65. The scale of disappearances in Thailand remains unknown due to the lack of any directed effort by government or non-government agencies to take up and document the issue; however, anecdotal evidence suggests that it is extremely high. Reliable reports obtained by the ALRC indicate that the incidence of recent disappearances in that region is in the hundreds, if not thousands. Additionally, the deputy director of the Forensic Science Institute has stated that her agency alone receives around 1000 bodies annually that it is unable to identify. Many of these bodies are found under suspicious circumstances. The families of all these victims could benefit from the introduction of effective legislation to stem the practice of forced disappearances in Thailand.

66. The disappearance of Mr Somchai remains of tremendous significance to the situation of human rights in Thailand because it amounts to a challenge to the very foundations of the justice system in dealing with gross violations of rights there.How is it that the justice system in Thailand has proven so completely incapable of dealing with such a public case of disappearance, even after the initial steps of the crime have become widespread knowledge? Is the hold that impunity has on the system of justice in Thailand so strong that it is not possible to break even when there is deep public and international concern? The victim’s wife has expressed doubts over the ability of the justice system to afford her a remedy for the loss of her husband, with good reason. The Asian Legal Resource Centre shares her suspicions and doubts, as will all reasonable people.

Article 7: Freedom from torture

No one shall be subjected to torture or to cruel, inhuman or degrading treatment or punishment. In particular, no one shall be subjected without his free consent to medical or scientific experimentation.

67. As the State party has noted in its report, article 31 of the 1997 Constitution prohibits torture, in accordance with article 7 of the Covenant (para. 184). However, there is no domestic law to prohibit torture in Thailand. Nor are there provisions in the Penal Code that would effect the same. Nor has the State party as yet ratified the Convention against Torture and Other Cruel, Inhuman or Degrading Treatment or Punishment. Nor does any specialised agency exist to address the widespread practice of torture in Thailand in any way, shape or form. Nor does any domestic campaign exist to give effect to the same; in fact, where human rights defenders or other citizens attempt to bring cases of torture to the public attention they may be subjected to very serious threats. Nor do the provisions outlined by the State party in its report that purportedly prevent the practice of torture have any real effect.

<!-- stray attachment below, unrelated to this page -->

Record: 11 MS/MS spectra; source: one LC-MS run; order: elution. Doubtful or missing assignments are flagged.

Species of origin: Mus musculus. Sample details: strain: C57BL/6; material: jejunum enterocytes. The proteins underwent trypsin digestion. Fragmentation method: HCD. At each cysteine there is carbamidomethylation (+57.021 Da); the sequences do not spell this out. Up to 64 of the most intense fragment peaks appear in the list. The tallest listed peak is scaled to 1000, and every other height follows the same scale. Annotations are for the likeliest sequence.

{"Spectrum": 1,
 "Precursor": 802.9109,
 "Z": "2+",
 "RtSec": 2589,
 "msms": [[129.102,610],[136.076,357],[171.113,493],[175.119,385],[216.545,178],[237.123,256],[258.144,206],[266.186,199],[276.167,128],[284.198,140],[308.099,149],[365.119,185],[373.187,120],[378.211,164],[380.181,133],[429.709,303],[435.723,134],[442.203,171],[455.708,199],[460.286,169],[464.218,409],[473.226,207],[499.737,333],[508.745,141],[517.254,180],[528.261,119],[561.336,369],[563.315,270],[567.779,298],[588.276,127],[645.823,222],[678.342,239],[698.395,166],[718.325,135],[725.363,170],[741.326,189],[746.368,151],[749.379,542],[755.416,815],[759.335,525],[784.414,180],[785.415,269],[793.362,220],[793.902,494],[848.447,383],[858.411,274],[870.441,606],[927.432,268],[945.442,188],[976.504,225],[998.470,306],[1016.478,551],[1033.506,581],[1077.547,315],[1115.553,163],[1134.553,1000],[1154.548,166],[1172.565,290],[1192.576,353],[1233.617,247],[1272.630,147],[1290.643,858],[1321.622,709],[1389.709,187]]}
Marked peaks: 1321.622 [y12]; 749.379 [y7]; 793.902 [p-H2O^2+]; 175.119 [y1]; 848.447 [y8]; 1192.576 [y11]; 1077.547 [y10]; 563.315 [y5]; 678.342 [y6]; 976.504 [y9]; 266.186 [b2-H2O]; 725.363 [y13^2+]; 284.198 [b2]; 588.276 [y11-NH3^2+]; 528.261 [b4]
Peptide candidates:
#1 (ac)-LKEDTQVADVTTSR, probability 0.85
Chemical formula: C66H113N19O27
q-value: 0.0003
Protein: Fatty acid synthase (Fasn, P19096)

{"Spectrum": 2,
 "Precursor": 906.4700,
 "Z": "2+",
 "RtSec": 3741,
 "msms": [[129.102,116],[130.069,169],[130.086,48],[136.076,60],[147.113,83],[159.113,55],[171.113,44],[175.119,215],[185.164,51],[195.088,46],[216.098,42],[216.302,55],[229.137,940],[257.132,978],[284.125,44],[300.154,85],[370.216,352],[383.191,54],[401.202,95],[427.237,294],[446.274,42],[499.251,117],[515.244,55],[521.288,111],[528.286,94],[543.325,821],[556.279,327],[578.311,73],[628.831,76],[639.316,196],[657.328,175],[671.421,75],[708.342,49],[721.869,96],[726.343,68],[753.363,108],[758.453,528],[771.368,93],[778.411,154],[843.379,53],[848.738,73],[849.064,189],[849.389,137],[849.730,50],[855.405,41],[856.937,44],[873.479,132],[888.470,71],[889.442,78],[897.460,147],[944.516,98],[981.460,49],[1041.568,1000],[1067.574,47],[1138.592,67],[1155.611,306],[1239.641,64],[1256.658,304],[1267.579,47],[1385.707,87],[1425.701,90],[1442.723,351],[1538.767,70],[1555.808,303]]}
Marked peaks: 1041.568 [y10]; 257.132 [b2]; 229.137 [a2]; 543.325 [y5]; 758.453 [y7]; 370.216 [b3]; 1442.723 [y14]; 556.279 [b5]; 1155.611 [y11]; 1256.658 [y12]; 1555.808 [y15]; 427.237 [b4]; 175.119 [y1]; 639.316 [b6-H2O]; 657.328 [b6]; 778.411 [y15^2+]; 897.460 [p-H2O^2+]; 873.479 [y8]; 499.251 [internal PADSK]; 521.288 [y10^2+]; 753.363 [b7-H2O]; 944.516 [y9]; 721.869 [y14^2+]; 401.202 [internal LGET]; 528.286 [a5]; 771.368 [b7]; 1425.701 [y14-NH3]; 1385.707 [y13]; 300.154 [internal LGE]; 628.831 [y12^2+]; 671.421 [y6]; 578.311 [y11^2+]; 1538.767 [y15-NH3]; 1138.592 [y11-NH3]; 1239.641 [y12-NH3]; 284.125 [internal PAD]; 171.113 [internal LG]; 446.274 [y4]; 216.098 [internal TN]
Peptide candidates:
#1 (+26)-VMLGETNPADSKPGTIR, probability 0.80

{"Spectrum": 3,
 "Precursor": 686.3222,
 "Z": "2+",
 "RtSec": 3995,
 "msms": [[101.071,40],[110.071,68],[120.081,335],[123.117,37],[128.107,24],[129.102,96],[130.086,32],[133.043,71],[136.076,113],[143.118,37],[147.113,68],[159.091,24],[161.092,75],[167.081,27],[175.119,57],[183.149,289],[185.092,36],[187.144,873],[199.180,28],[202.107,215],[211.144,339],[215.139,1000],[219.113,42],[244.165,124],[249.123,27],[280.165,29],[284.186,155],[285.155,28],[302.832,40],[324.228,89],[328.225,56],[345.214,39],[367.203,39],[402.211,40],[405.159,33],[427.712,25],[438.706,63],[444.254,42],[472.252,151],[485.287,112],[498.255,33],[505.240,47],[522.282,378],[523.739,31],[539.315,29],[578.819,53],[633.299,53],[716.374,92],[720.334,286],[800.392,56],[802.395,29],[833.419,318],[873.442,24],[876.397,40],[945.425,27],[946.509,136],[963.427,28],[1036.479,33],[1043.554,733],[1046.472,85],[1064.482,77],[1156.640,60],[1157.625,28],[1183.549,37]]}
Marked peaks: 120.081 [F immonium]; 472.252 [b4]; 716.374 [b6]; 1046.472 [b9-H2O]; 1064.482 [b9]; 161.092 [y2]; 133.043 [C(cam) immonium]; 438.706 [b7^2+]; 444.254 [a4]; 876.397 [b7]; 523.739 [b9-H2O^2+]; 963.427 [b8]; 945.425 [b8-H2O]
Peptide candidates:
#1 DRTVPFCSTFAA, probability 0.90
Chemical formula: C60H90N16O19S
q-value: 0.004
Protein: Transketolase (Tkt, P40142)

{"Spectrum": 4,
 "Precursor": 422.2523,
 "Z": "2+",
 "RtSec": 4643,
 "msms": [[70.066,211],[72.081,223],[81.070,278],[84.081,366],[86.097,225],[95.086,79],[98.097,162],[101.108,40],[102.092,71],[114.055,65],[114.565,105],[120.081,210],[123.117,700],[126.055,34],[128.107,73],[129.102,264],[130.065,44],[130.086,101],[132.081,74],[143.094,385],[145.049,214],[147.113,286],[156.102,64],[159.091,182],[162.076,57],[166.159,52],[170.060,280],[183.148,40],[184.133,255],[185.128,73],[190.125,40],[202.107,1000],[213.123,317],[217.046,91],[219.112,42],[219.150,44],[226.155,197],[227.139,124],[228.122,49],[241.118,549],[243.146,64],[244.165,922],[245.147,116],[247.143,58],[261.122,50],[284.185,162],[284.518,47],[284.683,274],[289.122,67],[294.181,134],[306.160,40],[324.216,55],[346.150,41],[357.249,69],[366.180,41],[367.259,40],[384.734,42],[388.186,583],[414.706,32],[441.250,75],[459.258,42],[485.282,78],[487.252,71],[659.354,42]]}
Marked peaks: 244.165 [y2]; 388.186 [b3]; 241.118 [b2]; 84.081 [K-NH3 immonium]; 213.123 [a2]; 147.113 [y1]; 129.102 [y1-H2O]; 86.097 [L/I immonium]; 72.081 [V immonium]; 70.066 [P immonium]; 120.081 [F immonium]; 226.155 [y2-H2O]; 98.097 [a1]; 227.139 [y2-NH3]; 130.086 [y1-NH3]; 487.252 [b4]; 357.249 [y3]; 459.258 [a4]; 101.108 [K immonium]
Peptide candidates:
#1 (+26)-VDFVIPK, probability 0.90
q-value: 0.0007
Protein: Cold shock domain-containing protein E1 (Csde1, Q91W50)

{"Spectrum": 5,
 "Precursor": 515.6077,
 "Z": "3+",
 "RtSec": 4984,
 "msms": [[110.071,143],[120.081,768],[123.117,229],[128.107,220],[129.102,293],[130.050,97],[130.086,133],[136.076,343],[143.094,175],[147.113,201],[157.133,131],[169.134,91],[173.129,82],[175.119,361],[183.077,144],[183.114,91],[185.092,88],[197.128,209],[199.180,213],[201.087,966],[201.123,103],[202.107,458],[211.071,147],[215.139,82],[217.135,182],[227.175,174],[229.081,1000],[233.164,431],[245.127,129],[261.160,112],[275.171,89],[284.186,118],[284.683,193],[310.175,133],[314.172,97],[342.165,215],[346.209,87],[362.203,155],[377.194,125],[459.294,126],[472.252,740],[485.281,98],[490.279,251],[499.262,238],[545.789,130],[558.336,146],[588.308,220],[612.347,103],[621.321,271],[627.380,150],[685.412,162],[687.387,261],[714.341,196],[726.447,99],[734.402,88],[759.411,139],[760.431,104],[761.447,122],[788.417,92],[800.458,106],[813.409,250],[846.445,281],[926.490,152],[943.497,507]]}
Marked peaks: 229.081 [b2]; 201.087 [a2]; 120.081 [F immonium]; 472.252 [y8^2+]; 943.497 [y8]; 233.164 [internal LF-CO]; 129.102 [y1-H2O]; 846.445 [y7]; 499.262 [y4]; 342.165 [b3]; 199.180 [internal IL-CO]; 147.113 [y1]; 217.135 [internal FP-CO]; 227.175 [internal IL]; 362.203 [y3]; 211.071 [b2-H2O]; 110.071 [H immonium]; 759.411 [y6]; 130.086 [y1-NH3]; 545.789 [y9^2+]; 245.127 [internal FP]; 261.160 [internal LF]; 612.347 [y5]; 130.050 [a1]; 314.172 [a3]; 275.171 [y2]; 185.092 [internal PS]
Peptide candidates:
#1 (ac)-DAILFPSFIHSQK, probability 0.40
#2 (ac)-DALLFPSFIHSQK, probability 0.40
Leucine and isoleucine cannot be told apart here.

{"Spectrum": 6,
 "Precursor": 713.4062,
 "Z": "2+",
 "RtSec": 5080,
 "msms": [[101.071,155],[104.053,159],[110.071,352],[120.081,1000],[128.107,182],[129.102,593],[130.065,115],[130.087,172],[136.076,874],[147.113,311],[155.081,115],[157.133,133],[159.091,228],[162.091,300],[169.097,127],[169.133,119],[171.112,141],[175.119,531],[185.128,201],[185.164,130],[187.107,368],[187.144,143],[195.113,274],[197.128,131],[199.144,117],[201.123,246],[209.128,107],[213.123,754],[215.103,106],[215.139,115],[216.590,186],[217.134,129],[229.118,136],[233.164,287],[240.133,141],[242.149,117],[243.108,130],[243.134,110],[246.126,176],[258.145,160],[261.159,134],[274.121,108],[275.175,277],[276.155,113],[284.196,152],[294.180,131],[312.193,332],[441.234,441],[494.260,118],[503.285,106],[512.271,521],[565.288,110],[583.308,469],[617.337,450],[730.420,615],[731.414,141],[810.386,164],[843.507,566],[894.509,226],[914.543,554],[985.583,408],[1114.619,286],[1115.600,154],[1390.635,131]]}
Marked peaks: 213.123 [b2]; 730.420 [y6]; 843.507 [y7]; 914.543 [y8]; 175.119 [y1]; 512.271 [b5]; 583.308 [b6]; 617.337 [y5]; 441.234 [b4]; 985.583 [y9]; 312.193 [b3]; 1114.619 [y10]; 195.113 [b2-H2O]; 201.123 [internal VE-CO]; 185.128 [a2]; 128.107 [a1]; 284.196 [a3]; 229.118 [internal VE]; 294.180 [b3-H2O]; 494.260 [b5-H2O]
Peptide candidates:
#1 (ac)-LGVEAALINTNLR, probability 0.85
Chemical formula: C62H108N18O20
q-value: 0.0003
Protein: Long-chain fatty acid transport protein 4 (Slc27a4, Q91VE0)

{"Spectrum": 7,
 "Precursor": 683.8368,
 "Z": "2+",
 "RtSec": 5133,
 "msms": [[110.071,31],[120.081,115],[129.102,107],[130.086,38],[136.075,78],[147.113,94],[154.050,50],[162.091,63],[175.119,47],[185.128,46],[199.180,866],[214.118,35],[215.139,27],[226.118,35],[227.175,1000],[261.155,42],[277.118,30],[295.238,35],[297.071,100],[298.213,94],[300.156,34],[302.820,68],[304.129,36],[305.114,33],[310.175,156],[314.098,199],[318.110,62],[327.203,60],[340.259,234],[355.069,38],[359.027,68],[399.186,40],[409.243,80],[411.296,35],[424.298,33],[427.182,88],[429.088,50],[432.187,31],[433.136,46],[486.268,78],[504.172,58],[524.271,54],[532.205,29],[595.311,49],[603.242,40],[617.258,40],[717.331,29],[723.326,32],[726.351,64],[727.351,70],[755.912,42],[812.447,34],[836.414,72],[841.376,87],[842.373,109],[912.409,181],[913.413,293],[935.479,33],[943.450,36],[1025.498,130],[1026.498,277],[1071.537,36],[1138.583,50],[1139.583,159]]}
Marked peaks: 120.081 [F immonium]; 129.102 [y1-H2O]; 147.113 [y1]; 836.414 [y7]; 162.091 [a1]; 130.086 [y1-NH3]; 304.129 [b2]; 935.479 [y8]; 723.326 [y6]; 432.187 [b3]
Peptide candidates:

68. Torture is routinely practiced by the police in Thailand. Reports also exist of the practice occurring to a lesser extent among the armed forces. However, the Asian Legal Resource Centre has obtained the largest amount of information on the practice of torture in Thailand with reference to the police.

69. Among the police, torture is practiced both in cases of alleged security threats, and in ordinary criminal cases. Some examples follow.

70. On 26 July 2004, the ALRC communicated the details of a grave torture case to the Special Rapporteur on the question of torture.  vi[That letter, with full details of the case, is contained in Appendix III]. The five victims, Makata Harong (49), Sukri Maming (37), Manase Mama (25), Sudirueman Malae (23), and Abdullah Abukaree (20) were arrested and allegedly tortured in connection with a raid on an army camp by officers of Tanyong subdistrict provincial police station, Narathiwat province. After arresting the men on February 23, the police approached the court to continue keeping them in custody. On March 4, the lawyer for the men, Somchai Neelaphaijit, sought a court order that they be taken for physical examination, alleging that they had been tortured. His submission included the following remarks:

The 4th Suspect was blindfolded by police officer(s) and physically assaulted; strangled and choked, hand-tied behind his back and beaten with pieces of wood on the back and head, suffering some head wounds. In addition, he was also hanged from the toilet door with a piece of rope and was then electrocuted with a piece of fork charged with electrical currents, on the back of his torso and right shoulder.

71. Frustrated by his inability to get a judicial response to his applications, Somchai went to government authorities in Bangkok on March 11. The following day he himself was forcibly disappeared.